Rukeyser's The Life of Poetry

Title page, The Life of Poetry (1949; 1968 repr)

I meant to write more, to write up my experience of the women's march, to write about what I'm doing to connect, resist, and defend this outrageously nasty new Republican administration (more than nothing; not enough; maybe enough), but then those who are doing more shamed me into silence. For a moment.

In any case, let's get back into it with a little Muriel Rukeyser. Beautiful, astonishing, bracing words, as valuable now as they must have been in 1949. These, the opening paragraphs of her nonfiction collection of talks and essays, The Life of Poetry. Its incantatory and strange. Read it. Read it again. And again:

In time of crisis, we summon up our strength.

Then, if we are luck, we are able to call every resource, every forgotten image that can leap to our quickening, every memory that can make us know our power. And this luck is more than it seems to be: it depends on the long preparation of the self to be used.

In time of the crises of the spirit, we are aware of all our need, our need for each other and our need for our selves. We call up, with all the strength of summoning we have, our fullness. And then we turn; for it is a turning that we have prepared; and act. The time of the turning may be very long. It may hardly exist.--Muriel Rukeyser

A Woman in Berlin

You might think, given that I’m on research leave this term and the edition of Mrs. Dalloway is done, that I’d be free to read absolutely anything. And that’s true. I have given myself complete free rein to read whatever strikes my fancy.

I surprised myself by choosing the dark, disturbing, and beautifully written A Woman in Berlin: Eight Weeks in the Conquered City. This memoir, published anonymously, was written by a German woman, about 30, who lived through the Russian invasion of Berlin in 1945. One of my graduate students wrote about it, but I hadn’t had time to read it until now. She had been a journalist before the War. Her account of what she endured—rape, rape, and more rape—is harrowing, but also precise. She asks each woman she encounters “how many times were you raped?”, trying to survive in part, by continuing to do her work. She has beautiful things to say about the frustration and anxiety of living without work and continually returns to the notion that she cannot live like a plant, does not want to be a plant. As her food stores dwindle and she’s picking nettles to boil for food, she persists in her drive to be more than just a plant or, as she sometimes calls herself, a walking machine.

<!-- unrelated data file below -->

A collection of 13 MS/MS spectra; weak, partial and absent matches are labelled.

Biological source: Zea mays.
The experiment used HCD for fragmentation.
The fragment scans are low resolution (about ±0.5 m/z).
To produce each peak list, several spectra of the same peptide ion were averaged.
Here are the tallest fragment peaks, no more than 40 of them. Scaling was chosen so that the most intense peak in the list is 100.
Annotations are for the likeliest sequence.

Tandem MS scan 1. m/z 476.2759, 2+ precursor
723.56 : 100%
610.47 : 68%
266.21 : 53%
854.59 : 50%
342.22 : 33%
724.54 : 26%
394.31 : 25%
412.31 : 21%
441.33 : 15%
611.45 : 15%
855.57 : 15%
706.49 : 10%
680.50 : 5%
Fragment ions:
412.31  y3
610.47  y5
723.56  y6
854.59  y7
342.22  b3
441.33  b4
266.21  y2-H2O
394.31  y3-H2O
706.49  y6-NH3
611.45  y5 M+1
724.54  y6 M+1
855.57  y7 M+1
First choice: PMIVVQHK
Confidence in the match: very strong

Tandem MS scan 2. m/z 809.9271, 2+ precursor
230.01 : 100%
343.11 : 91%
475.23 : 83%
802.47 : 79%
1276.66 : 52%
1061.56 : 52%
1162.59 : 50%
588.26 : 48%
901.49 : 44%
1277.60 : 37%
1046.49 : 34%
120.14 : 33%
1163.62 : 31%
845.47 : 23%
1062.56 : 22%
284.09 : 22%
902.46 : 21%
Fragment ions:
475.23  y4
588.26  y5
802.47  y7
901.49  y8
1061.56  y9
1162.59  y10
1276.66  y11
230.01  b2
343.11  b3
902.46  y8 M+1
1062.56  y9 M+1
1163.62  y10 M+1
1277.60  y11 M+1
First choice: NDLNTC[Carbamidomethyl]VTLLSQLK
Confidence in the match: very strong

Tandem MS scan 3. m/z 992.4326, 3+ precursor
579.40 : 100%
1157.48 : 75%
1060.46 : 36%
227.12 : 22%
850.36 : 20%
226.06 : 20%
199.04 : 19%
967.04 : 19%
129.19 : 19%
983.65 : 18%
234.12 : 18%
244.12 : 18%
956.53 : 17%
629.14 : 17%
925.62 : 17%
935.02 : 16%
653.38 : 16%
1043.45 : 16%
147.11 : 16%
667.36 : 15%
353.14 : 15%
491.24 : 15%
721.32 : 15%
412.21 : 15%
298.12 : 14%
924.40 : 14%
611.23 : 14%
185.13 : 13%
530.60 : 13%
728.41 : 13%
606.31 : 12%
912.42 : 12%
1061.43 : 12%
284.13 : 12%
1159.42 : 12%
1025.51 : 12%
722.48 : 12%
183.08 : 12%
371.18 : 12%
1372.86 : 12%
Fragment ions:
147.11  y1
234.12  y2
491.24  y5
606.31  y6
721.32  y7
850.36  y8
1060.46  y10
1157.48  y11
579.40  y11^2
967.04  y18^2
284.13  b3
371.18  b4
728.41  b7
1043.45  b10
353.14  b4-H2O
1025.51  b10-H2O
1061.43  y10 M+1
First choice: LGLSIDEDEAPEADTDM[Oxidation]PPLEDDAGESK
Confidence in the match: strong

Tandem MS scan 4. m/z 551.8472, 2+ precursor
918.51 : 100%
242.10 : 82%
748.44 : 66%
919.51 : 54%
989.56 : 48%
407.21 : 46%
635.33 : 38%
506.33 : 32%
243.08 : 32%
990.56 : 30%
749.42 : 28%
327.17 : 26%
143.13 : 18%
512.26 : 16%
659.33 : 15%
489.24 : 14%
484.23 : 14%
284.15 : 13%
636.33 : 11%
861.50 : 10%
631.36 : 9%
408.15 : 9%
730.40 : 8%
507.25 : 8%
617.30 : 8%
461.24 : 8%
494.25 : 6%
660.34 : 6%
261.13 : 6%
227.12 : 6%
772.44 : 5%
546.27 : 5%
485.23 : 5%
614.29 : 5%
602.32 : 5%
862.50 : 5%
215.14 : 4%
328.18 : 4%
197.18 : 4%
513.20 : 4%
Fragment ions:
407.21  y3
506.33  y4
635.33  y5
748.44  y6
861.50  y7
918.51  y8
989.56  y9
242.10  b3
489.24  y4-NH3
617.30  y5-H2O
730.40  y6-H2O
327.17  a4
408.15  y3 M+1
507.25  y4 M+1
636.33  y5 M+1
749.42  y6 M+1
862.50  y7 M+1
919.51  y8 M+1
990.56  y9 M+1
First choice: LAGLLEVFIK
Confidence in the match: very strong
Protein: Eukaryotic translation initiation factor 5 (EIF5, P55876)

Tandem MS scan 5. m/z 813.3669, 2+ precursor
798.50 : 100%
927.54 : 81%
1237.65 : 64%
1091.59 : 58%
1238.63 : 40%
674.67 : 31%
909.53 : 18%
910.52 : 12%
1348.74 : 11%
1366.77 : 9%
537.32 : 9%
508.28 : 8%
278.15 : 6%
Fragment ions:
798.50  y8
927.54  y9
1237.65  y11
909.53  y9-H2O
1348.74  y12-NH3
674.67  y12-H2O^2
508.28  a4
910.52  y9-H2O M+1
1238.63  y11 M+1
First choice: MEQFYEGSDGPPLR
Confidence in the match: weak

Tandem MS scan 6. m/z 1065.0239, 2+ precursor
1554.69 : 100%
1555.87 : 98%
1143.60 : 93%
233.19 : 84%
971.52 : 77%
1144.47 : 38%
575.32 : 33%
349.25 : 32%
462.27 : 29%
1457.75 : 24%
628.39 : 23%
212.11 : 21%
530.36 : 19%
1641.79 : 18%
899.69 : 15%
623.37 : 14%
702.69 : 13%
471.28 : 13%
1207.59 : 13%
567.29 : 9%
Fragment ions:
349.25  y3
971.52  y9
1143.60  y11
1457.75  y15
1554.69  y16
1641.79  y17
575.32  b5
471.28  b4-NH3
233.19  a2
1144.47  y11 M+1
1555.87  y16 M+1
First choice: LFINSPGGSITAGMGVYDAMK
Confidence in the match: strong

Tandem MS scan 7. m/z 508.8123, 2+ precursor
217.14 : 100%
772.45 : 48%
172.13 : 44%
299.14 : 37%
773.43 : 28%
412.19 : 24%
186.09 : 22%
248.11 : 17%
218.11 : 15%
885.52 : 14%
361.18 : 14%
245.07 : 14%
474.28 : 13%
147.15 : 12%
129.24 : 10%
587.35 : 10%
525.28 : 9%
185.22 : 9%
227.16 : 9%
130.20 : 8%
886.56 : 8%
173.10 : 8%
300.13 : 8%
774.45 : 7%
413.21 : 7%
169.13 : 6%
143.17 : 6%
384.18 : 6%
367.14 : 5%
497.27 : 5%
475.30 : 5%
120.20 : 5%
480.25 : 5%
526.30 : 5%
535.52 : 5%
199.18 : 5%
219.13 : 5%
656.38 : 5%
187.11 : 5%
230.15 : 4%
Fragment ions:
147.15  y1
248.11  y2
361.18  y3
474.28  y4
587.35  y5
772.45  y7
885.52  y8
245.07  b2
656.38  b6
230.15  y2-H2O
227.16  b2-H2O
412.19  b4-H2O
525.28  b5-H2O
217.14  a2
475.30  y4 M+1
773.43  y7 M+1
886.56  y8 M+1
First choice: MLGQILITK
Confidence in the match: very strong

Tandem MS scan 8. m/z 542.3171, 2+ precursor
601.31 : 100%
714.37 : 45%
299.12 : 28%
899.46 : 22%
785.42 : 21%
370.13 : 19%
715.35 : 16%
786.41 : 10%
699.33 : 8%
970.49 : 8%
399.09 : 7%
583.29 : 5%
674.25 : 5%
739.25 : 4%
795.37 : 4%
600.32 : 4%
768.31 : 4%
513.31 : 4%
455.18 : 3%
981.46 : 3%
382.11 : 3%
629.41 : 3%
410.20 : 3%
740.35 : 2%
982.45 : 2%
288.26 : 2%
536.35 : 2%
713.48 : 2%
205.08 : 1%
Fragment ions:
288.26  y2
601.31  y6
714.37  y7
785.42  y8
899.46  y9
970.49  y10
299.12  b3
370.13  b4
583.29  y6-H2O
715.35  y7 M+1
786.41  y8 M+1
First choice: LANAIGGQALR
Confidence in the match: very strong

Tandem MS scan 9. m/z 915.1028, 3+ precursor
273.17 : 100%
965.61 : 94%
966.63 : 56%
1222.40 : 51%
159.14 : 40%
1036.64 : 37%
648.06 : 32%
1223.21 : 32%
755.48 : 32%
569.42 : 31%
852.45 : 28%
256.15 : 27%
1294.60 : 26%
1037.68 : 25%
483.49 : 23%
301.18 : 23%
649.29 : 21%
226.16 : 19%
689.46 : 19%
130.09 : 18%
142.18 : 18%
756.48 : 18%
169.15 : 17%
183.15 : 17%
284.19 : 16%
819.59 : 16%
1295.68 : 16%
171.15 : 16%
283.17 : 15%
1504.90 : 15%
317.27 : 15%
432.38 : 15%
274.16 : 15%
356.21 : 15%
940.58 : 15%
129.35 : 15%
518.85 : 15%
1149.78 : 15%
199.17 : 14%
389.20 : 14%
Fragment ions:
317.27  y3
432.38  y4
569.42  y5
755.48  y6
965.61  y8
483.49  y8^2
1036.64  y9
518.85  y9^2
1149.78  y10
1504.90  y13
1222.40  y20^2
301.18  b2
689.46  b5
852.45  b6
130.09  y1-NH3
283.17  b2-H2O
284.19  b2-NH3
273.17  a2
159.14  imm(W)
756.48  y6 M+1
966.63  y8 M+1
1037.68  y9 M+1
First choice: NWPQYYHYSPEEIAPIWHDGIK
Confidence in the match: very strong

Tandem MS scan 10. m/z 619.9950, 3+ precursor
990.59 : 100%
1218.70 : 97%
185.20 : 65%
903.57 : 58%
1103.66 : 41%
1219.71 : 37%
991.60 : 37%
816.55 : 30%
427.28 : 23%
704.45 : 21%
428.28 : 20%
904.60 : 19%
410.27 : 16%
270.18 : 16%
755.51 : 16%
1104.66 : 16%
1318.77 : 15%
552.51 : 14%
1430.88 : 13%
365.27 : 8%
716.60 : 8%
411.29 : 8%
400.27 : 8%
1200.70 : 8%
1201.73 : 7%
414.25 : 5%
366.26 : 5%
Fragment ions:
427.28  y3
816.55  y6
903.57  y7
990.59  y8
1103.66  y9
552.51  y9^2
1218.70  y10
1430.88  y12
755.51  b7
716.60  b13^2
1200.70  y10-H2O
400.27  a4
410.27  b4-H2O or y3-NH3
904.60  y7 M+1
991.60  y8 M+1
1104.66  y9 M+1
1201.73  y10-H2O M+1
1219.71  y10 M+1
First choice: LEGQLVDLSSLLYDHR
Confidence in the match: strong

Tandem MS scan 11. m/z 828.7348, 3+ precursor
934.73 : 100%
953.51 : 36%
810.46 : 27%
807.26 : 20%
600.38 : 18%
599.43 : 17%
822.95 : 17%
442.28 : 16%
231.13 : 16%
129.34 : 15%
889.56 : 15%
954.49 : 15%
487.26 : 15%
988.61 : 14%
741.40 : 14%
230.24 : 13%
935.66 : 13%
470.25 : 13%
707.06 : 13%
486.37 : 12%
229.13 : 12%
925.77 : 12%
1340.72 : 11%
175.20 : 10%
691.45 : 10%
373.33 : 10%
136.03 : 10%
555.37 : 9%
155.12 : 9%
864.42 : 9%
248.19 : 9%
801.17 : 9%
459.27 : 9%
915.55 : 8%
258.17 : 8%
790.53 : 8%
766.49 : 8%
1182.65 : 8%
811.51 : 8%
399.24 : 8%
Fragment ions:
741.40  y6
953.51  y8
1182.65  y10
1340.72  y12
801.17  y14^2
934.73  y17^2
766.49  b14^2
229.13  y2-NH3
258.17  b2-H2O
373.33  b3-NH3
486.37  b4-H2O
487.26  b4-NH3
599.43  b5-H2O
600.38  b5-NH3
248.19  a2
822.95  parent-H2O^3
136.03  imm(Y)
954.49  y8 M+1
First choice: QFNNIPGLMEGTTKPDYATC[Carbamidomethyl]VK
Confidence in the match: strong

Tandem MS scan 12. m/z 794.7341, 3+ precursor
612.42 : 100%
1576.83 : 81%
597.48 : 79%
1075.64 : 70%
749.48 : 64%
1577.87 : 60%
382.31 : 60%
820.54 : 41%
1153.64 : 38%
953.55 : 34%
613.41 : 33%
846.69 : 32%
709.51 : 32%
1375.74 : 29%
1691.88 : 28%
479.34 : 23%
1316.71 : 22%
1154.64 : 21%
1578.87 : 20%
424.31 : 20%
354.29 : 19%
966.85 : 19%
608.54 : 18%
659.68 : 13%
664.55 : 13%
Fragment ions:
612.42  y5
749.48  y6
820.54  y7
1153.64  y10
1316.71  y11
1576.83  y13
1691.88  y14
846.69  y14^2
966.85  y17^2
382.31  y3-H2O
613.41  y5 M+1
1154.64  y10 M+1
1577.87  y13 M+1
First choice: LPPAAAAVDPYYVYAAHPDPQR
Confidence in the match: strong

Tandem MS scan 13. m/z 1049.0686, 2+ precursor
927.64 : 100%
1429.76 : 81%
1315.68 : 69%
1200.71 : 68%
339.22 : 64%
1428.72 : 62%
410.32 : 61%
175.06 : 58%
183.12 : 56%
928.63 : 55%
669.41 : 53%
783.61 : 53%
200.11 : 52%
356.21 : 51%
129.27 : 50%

It is strange to read about the War from the perspective of a German woman. Strange but important: I could feel assumptions and stereotypes weakening a little as I read.

Of all the many passages that moved me in this beautiful and careful account of wartime life, the one that truly sticks in my memory is her account of the slow emergence of American flags flying from the balconies of Berlin. Every home had a Nazi flag and, she writes, unpicking the swastikas and appliquéing on a hammer and sickle to make a Russian flag was quick work. But, as the plan for Berlin to become a city of three districts emerged, citizens were encouraged to hang flags representing all the Allies. Sheets were easily available for the white bits. Scarce as blue was, it could be found. Of course, the French tricolor is not difficult. Even the Union Jack could be stitched together, with help from consulting an encyclopedia, but all those stars: “the woman with eczema asked me on the stairwell how many stars the American flag ought to have. I didn’t know for sure whether it was forty-eight or forty-nine.” Finally, she is rueful about the competence of the German housewife, even in defeat: “This could only happen in our country. An order came—I have no idea from where—to hang out the flags of the four victorious powers. And lo and behold, your average German housewife manages to conjure flags out of next to nothing.”